Psychology tells us that people are hard-wired to avoid losses. Indeed, loss aversion has an evolutionary history, going back to our prehistoric days as hunter/gatherers. It boils down to this–people who treated threats as more urgent than opportunities had a better chance to survive. In staff meetings and conference rooms we experience this emotionally—the fear of loss is stronger than the prospect of gains. That is what loss aversion means. (KV: In the wild, avoiding a lion today makes you more likely to pass on your genetic material than getting an antelope for dinner today. This tendency manifesting in the wilds of the conference room looks like your boss saying, “Yes, it does look like a good idea, but we don’t know what we don’t know. Let’s pilot this for a year and see what happens.”)
Princeton psychologists Daniel Kahneman and Amos Tversky won the 2002 Nobel Prize in economics for their work on how people make irrational, but predictable, judgments about these kinds of decisions. It turns out that you can measure your own loss aversion pretty simply. Ask yourself, what is the smallest gain that you would need to balance an equal chance to lose $100? For most people the answer is around $200—twice as much as the loss. Kahneman and Tversky’s research showed that the “loss aversion ratio” was in the range of 1.5 to 2.5, depending on the individual—some people are much more loss averse than others.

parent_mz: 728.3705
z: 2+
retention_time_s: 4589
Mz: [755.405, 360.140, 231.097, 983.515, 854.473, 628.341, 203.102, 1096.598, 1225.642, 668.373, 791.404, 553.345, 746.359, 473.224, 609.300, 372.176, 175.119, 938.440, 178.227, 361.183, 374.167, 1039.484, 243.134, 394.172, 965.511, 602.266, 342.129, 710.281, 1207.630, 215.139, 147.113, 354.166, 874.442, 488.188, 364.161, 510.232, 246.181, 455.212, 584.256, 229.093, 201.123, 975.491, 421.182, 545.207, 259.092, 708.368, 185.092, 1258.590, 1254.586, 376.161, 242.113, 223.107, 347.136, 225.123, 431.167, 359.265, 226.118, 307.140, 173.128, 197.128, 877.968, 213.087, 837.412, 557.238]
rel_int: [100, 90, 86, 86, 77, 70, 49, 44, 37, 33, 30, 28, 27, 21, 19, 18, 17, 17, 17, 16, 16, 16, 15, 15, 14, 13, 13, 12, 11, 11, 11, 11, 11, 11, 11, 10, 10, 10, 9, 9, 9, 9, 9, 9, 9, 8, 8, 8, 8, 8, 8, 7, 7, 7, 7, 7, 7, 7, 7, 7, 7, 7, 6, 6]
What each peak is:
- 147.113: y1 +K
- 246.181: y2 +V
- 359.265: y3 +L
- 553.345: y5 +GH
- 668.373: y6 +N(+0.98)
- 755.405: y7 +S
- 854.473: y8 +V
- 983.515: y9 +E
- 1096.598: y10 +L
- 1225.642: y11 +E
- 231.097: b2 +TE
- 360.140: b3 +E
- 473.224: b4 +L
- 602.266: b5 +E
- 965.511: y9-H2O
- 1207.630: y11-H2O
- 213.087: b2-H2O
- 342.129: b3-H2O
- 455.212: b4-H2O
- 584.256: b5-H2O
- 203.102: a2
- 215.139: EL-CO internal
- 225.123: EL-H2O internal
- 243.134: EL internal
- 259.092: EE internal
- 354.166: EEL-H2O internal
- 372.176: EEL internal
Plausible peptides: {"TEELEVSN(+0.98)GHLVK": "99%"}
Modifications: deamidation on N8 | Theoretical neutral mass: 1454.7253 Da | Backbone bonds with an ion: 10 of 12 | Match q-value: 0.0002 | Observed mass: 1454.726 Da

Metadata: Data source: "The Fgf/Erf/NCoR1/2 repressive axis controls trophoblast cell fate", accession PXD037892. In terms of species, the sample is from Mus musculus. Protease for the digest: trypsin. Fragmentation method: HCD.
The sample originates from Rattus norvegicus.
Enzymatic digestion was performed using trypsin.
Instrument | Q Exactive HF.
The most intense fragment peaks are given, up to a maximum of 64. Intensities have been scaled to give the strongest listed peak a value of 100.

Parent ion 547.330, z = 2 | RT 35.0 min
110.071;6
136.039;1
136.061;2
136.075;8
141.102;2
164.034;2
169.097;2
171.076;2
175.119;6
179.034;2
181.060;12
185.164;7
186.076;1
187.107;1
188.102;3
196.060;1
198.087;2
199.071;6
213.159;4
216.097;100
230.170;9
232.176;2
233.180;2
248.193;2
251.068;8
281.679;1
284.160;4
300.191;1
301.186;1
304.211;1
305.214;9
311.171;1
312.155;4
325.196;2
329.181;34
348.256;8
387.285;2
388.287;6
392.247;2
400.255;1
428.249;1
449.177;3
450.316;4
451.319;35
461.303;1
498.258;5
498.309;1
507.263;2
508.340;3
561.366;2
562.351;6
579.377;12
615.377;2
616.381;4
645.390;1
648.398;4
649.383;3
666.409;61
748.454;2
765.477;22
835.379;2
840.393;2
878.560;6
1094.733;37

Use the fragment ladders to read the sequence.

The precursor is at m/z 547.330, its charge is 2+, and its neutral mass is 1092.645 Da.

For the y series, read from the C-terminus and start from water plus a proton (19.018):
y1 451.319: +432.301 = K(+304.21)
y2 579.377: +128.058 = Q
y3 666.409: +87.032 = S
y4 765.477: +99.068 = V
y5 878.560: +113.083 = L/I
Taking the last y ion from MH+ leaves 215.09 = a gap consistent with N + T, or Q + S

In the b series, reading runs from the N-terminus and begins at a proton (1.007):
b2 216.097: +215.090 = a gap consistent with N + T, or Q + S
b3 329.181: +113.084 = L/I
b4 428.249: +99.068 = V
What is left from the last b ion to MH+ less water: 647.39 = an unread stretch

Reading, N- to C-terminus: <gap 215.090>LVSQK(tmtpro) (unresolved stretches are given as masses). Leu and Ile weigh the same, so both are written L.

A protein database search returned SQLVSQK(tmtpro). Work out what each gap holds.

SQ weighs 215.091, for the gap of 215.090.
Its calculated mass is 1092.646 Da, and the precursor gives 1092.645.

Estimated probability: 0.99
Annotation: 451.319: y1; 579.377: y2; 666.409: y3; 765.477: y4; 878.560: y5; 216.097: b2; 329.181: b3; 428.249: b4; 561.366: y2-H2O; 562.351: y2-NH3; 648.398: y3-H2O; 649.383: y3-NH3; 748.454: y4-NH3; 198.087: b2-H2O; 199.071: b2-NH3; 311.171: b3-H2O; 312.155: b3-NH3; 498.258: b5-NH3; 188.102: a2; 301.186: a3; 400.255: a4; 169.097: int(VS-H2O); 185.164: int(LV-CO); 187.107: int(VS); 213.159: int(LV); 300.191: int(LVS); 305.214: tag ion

None of the above makes me particularly proud or hopeful for the human race. It sounds darned near impossible for the average human to make a decent decision. Even if the method or product you are changing to is twice as good as what are doing now, you are only just on the cusp of making that good decision. That is a high bar. And yet, we do ultimately change. Next week, effecting change in the face of the human bias of loss aversion. Write you then.
Otis Fulton, Ph.D., spent most of his career in the education industry, working at the psychometric research and development firm MetaMetrics Inc., Pearson Education and others. Since 2013, he has focused on the nonprofit sector, applying psychology to fundraising and donor behavior at Turnkey. He is the co-author of the 2017 book, ”Dollar Dash: The Behavioral Economics of Peer-to-Peer Fundraising” and is a frequent speaker at national nonprofit conferences. With Katrina VanHuss, he co-authors a blog at NonProfit PRO, “Peeling the Onion,” on the intersection of psychology and philanthropy.